Any person who has set foot in the cryptosphere, even if for a day, must have come across certain terms like coin, tokens, crypto coin, cryptocurrency, altcoins etc.
We take a glance and move on to more complex information. But do we actually know what these terms mean? Are they the same or do they possess different meanings? Is a coin the same as a token? Are these terms synonymous?
Well, they are not, but are often used in this way which is inaccurate. But then again, who is to be blamed for the inaccurate information? Nobody actually, for it is a very new field and often different terms are taken for granted and used inaccurately because we are still learning about it.
And in this learning curve, we often miss the thin lines that actually makes terms like coin and token different.
That is why, I thought of an article to highlight the differences between a coin and a token in the cryptosphere.
What Is A Coin?
A coin like Bitcoin, made by making variations in the original Bitcoin’s code like Litecoin, Namecoin etc. can be termed coins. These are also referred to as ‘altcoins‘ because they are an alternative to Bitcoin with an aim to have usecase similar to Bitcoin.
Therefore, the properties of such coins is also similar to Bitcoin:
- Fungible: One unit is equivalent to another
- Divisible: Can be divided into smaller units of value
- Acceptable: Widely accepted as medium of exchange
- Limited Supply: Supply is capped and constant (compromised in some coins)
- Uniform: All versions of the same denomination have the same value
- Portable: Can be carried along and exchanged
- Durable: Can be used a number of times without degrading
Also, there are some cryptocurrencies like Monero (XMR) that were not created on Bitcoin’s code base but are also referred as coins because they have their own blockchain and also exhibit the above-mentioned properties.
These coins are also sometimes referred to as cryptocoins or cryptocurrencies but when you fundamentally know the concept of tokens you will understand that not all the coins listed on CoinMarketCap are actually coins.
To make it simpler, cryptocurrency can be considered as the parent category. Under that, you have coins/altcoins/cryptcoins as one sub-category and tokens as another sub-category.
However, blockchains such as Ethereum, Ripple, Next etc should also fall under the category of coins because they exhibit some properties of currencies but at the same time do not function solely for the usecase of money. That is why it becomes debatable and confusing. But in this article, I will keep it simple and keep them in the category of coins because they have their own blockchain with a mixed usecase of acting like money and other utilities.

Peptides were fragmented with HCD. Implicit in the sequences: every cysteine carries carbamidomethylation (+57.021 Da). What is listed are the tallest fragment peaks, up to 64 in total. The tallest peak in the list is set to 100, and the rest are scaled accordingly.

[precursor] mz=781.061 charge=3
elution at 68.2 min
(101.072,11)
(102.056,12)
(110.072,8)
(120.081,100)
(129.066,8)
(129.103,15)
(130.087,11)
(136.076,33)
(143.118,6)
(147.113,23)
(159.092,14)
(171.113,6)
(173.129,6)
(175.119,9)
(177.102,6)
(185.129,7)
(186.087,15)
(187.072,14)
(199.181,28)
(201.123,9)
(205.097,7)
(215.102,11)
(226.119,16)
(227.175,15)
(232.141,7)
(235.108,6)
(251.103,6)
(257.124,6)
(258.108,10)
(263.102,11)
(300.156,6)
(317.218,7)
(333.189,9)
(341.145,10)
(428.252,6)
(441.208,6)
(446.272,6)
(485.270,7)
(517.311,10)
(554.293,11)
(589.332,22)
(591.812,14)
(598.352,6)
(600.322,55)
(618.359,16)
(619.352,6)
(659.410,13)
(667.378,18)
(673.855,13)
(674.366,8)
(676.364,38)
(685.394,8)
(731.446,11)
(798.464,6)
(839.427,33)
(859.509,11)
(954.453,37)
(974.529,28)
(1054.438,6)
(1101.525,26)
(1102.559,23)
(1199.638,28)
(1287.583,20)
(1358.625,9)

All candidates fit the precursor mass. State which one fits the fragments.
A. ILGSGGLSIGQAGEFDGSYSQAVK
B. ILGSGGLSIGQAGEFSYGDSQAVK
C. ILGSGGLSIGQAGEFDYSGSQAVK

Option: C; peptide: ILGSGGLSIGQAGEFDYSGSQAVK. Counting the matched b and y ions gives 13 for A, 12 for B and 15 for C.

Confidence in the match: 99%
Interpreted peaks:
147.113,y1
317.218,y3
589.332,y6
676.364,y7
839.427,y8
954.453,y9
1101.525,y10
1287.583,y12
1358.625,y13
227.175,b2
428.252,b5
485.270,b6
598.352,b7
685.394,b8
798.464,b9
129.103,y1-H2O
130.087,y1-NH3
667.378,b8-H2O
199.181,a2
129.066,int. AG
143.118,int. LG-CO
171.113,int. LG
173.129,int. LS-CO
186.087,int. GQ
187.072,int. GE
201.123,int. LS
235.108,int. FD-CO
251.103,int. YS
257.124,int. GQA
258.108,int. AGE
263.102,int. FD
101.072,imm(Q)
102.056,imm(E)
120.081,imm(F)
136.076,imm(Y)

On the other hand, it is quite easy to distinguish tokens from coins or cryptocoins.
What Is A Token?
A token is a kind of cryptocurrency (without a currency usecase), that is usually issued on top of another blockchain. Generally, in any usecase, tokens represent utility or an asset, or sometimes both.
For example, consider Golem project which has GNT tokens. Golem or GNT tokens are hosted on Ethereum’s blockchain and Ether (ETH) is the primary currency (or fuel) for the entire Ethereum blockchain.
Also, if you want to use Golem DApp, GNT tokens are a must-have because without those tokens one will not be able to use the Golem DApp.
So you see, a token is a secondary asset for a particular application on a blockchain ecosystem which also has a market value but isn’t a currency as straightforward as Bitcoin or Litecoin.
Also, coins like Ethereum that can exist independently, but tokens like GNT can’t exist without the Ethereum infrastructure.
Another example you can take is of CIVIC tokens that also reside on top of Ethereum blockchain. I think these two examples will help you differentiate despite the blurriness of the differentiating line.
The differentiators between coins and tokens are becoming more complex with the launch of niche crypto projects like Walton or Vechain.
However, the positive here is countries like Japan and US are formulating regulations around different types of cryptocurrencies which should make the picture clearer for us to differentiate between various crypto projects.
That’s all from our side in this article. We would love to hear your thoughts on coins vs. tokens. Feel free to express your views in the comments section below.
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